• Type 1: The team works off a prioritized list and releases as work as it is done. Planning means providing visibility of the prioritized list, any dependencies needed for each work item and when work items can be incorporated into a production release. The communication and transparency requirement is provided by sharing the list and what made it from the list into the production release.
    • Type 2: The team does zero estimation upfront for work items in a particular time box. However, they usually identify a chunk of work to be done in that time box. This approach will work if the team has had quite a bit of experience working together and they all have familiarity with the work to be done and have reasonable confidence that the chunk of work will fit in the time box. Planning is simply that the team is expecting to complete “this chunk” in “this time box.” That can easily be tracked, managed and reported. A strong project manager I worked with previously worked with her team to get the stories all about the same “size” and based on observing trends realized that as soon as the team took on more than four stories in that time box, they were not able to meet their expectation.
  • Work Item Estimation – at the beginning of the time box, the team reviews the work items (e.g. stories) and assigns some kind of estimate to it (e.g. story points). The main thing here is that all work that factors into being done needs to be considered. This isn’t only the build estimates; estimates also need to include testing and release. Something is not done until you have a customer using it.
  • Full Up-Front Planning – this is more traditional planning where work involved usually requires more than one or two time boxes, and a further-looking plan is needed to ensure successful delivery. This is sometimes called Release Planning, and an example could be where individual teams are all building toward something and/or where there are more dependencies are needed from the back-end/infrastructure teams. This is helpful whenever work needs to be more effectively coordinated and orchestrated and the teams are not able to function autonomously.

For this spectrum, this level of project management planning tactics varies. I hope it’s evident where the project manager can provide value, but if not, please feel free to reach out.

In addition to the above, you may also find it helpful to add a level of confidence to the work items, e.g. 100% – we’re very sure, 75% – pretty good chance, 50% – could go either way and 25% – unlikely, but this is our best guess given what we know now.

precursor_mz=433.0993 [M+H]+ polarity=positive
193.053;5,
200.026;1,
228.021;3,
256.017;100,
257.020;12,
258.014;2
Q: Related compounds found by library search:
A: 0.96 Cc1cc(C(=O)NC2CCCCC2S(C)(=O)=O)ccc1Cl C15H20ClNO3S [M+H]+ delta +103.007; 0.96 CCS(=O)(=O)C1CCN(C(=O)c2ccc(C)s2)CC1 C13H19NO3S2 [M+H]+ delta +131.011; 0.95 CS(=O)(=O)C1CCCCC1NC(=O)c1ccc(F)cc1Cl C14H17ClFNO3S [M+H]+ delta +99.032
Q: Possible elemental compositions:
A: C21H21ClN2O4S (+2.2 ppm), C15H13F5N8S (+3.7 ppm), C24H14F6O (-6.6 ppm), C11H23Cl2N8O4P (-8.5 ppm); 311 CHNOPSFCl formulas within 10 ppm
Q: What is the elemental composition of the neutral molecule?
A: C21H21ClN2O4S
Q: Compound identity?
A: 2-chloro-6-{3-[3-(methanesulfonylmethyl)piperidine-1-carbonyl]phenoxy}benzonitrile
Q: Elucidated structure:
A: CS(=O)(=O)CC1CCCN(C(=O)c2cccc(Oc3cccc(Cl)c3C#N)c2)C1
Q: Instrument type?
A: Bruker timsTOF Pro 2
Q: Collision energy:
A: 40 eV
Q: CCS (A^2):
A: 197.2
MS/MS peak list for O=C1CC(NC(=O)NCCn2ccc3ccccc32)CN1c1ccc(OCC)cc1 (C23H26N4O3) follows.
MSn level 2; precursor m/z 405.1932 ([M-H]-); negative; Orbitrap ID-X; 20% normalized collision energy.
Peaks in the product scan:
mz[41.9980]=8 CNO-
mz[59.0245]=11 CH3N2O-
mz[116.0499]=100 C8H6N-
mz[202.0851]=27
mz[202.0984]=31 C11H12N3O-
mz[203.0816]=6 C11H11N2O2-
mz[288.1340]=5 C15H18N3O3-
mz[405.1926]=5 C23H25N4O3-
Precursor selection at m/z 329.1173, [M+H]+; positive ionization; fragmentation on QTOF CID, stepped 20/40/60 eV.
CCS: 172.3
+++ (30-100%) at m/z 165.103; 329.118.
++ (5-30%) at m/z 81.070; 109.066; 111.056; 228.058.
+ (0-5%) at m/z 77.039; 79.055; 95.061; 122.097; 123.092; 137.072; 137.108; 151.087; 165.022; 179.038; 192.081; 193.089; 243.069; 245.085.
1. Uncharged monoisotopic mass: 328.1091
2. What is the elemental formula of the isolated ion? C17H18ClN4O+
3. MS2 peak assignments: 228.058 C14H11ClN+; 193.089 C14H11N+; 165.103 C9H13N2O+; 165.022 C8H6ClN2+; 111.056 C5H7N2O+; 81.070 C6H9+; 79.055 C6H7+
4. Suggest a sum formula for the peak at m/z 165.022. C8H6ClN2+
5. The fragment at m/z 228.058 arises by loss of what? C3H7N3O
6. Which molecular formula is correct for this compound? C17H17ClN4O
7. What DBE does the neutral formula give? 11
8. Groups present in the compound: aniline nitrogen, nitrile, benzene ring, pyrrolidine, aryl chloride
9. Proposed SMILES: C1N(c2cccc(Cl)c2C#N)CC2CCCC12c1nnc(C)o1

Remember the same approach DOES NOT have to apply to planning in every scenario and estimates/forecasts are inherently guesses. This is why project managers are most valuable when they have a variety of tactics and practices to best fit the situation. We don’t want the process to constrain the teams. That team I mentioned who had success with NoEstimates – they were able to launch faster (and realize value) than if they wasted time planning each work item because “the process said they had to…” Be very careful that the project manager does not become the Process Police.

I’ve been known to say (to the surprise of some folks) that I don’t care how the team accomplishes the work. They could lock themselves in a room for two days, but if they reached their outcomes, that’s what matters to me.

I do have a few non-negotiables though in order to meet the PMO’s customers’ expectations, which are: insight into the work currently in-flight, team’s best guess of when the value will be delivered (I’ll even take “not in this quarter” as an answer), where they see risk and what issues they’re running into (and what they’re doing about them), what else they need to be successful and that they share any learnings with the larger organization.

Hopefully, this helps describe how project management can be a win-win for all involved.

Below are some helpful resources. Do you have any to add?


Previous: Functional Managers                        Next: Program and Portfolio Management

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3 comments on “PMO Directors Series: The Project Manager Role

  1. Pingback: Intro to the PMO Directors Series – Joanna Vahlsing, PMP

  2. Pingback: PMO Directors Series: Functional Managers (yes, PMO Director, you are a Functional Manager) – Joanna Vahlsing, PMP

  3. Pingback: PMO Directors Series: Program and Portfolio Management – Joanna Vahlsing, PMP